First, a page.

PostGIS and the Geography Type

Paul Ramsey
PostGIS

PostGIS is a "geospatial database" and the "geo" in "geospatial" is an important qualifier: it means that all the coordinates in PostGIS point, lines, and polygons can be located somewhere on the earth.

As we all know (except for a few of us) the earth is not flat, it's round. It's almost a sphere, an "oblate spheroid", slightly wider than it is tall.

Because it is (mostly) spherical, we don't use cartesian coordinates (x, y) to describe locations on the earth, we use spherical coordinates. If you were ever introduced to spherical coordinates in math class, you would know the two coordinates as "theta" and "phi". If you were introduced to them in an astronomy class, you might know them as "bearing" and "elevation". If you are talking to a geographer, they will use the terms "longitude" and "latitude".

The PostGIS "geography" type is a geospatial type that understands coordinates as spherical coordinates, in latitude and longitude.  

Here is a small table of world airports, loaded into a geography column.

-- Airports table
CREATE TABLE airports (
  code text primary key,
  geog geography(point)
);

-- Los Angeles
INSERT INTO airports (code, geog)
  VALUES ('LAX', 'POINT(-118.4079 33.9434)');
-- Paris
INSERT INTO airports (code, geog)
  VALUES ('CDG', 'POINT(2.5559 49.0083)');
-- Tokyo
INSERT INTO airports (code, geog)
  VALUES ('NRT', 'POINT(139.733 35.567)');
-- New York
INSERT INTO airports (code, geog)
  VALUES ('JFK', 'POINT(-73.77813 40.641311)');

-- Spatial index on geography
CREATE INDEX airports_geog_x 
  ON airports USING GIST (geog);

We can calculate distances between airports with a simple self-join:

SELECT a.code AS orig, b.code AS dest, ST_Distance(a.geog, b.geog)
FROM airports a
CROSS JOIN airports b
WHERE a.code = 'LAX';

The result might look a little funny, because the distances are in meters:

 orig | dest |   st_distance    
------+------+------------------
 LAX  | LAX  |                0
 LAX  | CDG  | 9124665.27317673
 LAX  | NRT  | 8833954.77277118
 LAX  | KEF  | 6941795.61535381

The important part is: you didn't have to think about the units or the fact that all the distances are calculated as great circles over an oblate spheroid, the system just did it for you.

Suppose I run a flight from LAX (Los Angeles) to CDG (Paris), does it make economic sense to stop over in New York?

map1 (1)

Well, what's the shortest distance between the flight and JFK (New York) airport?

-- LAX-CGD route line
WITH lax_cdg AS (
    SELECT ST_MakeLine(a.geog::geometry, b.geog::geometry)::geography AS geog
    FROM airports a, airports b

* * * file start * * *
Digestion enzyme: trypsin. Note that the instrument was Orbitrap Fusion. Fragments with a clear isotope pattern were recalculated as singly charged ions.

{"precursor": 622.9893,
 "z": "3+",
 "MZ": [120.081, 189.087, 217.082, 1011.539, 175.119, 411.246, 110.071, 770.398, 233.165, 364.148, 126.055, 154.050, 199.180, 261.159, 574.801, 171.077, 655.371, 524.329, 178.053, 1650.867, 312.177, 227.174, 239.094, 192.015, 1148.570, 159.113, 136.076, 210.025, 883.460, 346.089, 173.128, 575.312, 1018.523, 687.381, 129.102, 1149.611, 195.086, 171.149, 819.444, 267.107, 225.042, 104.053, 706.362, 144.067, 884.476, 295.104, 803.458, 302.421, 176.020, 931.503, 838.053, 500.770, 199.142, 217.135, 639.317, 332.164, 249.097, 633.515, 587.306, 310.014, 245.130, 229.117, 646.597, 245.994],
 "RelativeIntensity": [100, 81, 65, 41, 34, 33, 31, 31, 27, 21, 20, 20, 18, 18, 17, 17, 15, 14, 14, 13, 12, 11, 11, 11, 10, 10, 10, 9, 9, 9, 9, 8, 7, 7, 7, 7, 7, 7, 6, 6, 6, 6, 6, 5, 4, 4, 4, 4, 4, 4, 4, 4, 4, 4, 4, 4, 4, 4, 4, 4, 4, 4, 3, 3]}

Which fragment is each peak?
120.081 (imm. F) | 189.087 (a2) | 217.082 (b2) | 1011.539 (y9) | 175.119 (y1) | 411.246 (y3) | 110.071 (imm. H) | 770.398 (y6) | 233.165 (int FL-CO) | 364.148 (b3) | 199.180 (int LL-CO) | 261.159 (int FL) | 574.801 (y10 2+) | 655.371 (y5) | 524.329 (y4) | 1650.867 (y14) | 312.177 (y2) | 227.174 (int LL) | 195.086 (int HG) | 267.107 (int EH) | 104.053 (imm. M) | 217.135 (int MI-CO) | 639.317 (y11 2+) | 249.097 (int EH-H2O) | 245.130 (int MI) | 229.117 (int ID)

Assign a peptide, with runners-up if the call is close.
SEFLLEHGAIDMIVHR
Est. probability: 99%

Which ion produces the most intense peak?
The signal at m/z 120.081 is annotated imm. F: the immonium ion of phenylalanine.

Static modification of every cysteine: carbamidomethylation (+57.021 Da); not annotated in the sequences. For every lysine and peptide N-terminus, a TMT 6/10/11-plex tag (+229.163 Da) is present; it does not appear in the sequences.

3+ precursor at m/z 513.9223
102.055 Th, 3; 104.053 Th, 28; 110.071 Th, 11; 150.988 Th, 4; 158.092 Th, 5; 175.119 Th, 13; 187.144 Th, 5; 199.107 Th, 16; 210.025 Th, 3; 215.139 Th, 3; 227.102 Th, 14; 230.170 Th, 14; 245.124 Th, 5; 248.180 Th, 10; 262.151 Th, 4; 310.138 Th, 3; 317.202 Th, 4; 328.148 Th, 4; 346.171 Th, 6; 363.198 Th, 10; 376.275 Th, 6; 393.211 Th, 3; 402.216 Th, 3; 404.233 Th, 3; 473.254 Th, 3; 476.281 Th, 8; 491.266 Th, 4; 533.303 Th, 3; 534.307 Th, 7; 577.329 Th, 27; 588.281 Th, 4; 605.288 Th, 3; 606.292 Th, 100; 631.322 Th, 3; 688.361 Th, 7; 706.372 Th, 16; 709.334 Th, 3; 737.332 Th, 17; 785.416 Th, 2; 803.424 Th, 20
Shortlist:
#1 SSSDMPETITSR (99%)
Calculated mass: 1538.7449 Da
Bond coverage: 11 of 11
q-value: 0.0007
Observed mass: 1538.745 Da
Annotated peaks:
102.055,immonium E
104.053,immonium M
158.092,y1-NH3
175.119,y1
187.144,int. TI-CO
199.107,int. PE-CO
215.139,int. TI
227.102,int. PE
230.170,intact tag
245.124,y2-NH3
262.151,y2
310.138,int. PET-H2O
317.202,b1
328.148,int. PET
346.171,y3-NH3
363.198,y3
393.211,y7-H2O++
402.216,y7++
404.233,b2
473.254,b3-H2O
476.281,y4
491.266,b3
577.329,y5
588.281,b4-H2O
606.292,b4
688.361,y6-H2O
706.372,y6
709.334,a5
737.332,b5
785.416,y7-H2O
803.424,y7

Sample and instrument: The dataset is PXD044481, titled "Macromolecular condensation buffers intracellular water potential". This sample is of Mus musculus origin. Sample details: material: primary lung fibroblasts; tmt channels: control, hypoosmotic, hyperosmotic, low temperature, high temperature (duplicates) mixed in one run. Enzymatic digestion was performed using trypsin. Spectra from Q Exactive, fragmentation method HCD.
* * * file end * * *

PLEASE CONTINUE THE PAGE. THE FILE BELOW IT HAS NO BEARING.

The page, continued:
WHERE a.code = 'LAX' and b.code = 'CDG'
    )
-- Distance from route line to JFK
SELECT ST_Distance(a.geog, lax_cdg.geog) AS distance
FROM airports a, lax_cdg
WHERE a.code = 'JFK';

1962 kilometers! Quite a long way. But wait a minute, the route looked really close on the map. Is the system wrong?

No, I was just fooling with the map. The system is correct, the map is wrong. On the sphere, the shortest distance between any two points is a great circle. The straight line on the map wasn't reflective of the actual route.

map2 (1)

Incidentally, this kind of problem is one that people working with geography grapple with frequently: our intuition about places and routes and shapes in the world is strongly conditioned to a use a cartesian, flat view of the world.

So, should you use the "geography" type all the time?

The benefits of geography we have already shown:

  • It is a global coordinate space.
  • It supports longitude/latitude coordinates without any special code.
  • It indexes and calculates over the dateline and poles automatically.

The drawbacks of geography are visible in our final query:

  • Most PostGIS functions are built to use the planar "geometry" type, and you will have to cast your data to use them.
  • Geography calculations on the sphere are quite expensive, for big queries you'll find a noticeable performance penalty.

In general, if your working area is geographically small enough (a state, a region, a country) to fit in a projected system, using a projected system and the "geometry" type for all your calculations will result in simpler SQL and faster queries.

But if you have global data, you'll find your system is simpler to code and reason about if you use the "geography" type.

You can learn even more about the geography data type through this interactive course.

Join the Discussion

Newsletter